"There's a frightening amount of it," says Ruth Ludwin from the University of Washington. "It appears that these stories have to do with earthquake-, tsunami- and landslide-like events."

    One recurring theme in this oral tradition is the epic battle between Thunderbird and Whale. Ludwin and her colleagues find a metaphor for ground shaking and ocean surges in stories of Thunderbird being dragged down to the ocean floor, with its talons dug into Whale's back.

    Other stories depict a shape-shifting spirit -- called a'yahos by the Salish people -- that often appears as a giant serpent with two heads or blazing eyes and horns. A'yahos is associated with shaking and rushes of muddy water.

    "As you go around the region, there are very many of these stories and they are central to the native cultures, which suggests that these past earthquakes had profound effects on the local inhabitants," Ludwin said.

    In two papers for the journal Seismological Research Letters, Ludwin and her collaborators have collected such stories in order to relate them to specific occurrences in the geologic past.

    For instance, between 1860 and 1964, there were nine separate tales that appear to all describe a large tsunami from January 1700. Three of these stories -- passed down to grandchildren or great-grandchildren -- were eyewitness accounts of the flooding.

    "There were a lot of native people living here," Ludwin said. "Hearing the local story based on eyewitness accounts helps us to realize that the event occurred right here and that people saw it and remembered it for many generations."

    Across the Pacific, this same tsunami resulted in flooding in Japan. Recent evidence points to a magnitude 9 earthquake on the Cascadia subduction zone as the cause of these giant waves.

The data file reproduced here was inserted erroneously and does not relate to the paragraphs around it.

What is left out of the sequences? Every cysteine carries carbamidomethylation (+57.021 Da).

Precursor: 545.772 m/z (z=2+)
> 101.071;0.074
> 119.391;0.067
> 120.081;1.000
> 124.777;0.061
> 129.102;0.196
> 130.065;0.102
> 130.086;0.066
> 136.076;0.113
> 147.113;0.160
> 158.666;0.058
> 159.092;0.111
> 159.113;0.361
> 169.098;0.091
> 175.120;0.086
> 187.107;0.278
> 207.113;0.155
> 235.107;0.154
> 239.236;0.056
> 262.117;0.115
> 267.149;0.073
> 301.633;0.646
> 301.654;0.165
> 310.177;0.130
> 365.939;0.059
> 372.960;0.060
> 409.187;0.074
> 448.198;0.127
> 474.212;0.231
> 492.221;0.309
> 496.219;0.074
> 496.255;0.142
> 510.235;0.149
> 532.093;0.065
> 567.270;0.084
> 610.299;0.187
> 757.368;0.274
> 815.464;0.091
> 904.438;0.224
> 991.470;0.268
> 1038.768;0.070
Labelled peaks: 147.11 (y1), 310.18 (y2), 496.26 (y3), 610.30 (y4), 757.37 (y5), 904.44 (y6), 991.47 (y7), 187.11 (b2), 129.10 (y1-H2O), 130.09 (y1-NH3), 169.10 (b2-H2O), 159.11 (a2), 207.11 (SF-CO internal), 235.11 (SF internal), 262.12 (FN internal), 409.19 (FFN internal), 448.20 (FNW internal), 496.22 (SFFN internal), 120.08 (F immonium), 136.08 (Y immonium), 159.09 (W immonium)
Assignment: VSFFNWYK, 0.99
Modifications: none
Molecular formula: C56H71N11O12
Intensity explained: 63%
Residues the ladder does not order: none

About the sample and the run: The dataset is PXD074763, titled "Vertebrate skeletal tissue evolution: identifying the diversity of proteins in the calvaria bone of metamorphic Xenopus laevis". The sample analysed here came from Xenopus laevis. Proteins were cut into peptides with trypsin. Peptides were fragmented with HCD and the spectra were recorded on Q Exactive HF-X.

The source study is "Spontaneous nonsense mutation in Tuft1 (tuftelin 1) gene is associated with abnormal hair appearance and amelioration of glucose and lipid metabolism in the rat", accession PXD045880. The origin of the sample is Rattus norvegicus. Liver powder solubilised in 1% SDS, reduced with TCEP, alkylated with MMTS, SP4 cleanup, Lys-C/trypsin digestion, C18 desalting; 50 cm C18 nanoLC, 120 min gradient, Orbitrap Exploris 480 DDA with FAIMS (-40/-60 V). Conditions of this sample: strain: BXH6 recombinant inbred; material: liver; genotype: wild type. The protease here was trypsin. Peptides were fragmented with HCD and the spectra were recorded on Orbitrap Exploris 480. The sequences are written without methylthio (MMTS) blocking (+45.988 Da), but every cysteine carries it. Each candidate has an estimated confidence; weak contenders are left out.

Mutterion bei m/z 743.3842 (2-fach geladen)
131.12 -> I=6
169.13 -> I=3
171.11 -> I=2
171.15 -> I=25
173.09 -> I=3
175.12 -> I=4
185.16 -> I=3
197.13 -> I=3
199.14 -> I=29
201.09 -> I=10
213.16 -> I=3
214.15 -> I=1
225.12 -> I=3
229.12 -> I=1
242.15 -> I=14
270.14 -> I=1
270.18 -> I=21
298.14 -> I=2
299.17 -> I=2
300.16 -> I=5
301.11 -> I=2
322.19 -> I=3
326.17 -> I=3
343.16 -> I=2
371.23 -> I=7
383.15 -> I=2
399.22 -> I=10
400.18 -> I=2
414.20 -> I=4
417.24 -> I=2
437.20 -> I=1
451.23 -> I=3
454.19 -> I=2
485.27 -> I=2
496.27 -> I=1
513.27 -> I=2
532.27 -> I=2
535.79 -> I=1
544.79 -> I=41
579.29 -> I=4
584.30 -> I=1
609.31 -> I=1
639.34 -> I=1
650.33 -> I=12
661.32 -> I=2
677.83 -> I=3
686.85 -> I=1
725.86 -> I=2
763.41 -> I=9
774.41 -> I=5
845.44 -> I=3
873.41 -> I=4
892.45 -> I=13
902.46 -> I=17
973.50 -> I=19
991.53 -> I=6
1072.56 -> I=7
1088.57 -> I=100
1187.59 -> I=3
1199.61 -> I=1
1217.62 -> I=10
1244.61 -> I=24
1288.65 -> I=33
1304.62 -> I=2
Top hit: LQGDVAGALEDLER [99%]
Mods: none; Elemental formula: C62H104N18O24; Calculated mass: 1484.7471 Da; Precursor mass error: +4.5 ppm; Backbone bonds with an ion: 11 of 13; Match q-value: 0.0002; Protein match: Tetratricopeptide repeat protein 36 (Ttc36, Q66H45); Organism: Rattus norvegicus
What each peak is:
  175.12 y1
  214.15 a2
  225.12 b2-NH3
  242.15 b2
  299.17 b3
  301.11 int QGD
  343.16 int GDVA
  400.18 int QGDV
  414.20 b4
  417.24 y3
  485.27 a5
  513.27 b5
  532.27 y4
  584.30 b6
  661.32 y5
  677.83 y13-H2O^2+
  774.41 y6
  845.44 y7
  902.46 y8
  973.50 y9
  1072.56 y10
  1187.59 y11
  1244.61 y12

Other native tales may be related to a major earthquake on the Seattle fault that erupted around 900 A.D. and presumably unleashed a tsunami in Puget Sound. The researchers found five stories about a'yahos that are associated with spots along this fault line, and another 13 stories that originate from Puget Sound and the surrounding region.

    One story mentions a spirit boulder, which the researchers matched to an actual boulder located just south of the Fauntleroy ferry terminal in West Seattle. Subsequent analysis determined that this boulder was dislodged by a prehistoric landslide that may have been a mile in length.

    Interpreting all the stories has not been easy, since any given earthquake has different effects in different places. But Ludwin said that knowing some of the symbolism has helped bridge the human history with the geologic history.

    "Over time, so much has been lost but the stories still have a tremendous richness of detail. Things happened that left a very deep cultural impression," Ludwin said.


    • #3
      interesting how she made this connection. I would'nt have made that one myself but yeah, seems feasible.
      Don't worry that it's not good enough for anyone else to hear... just sing, sing a song.sigpic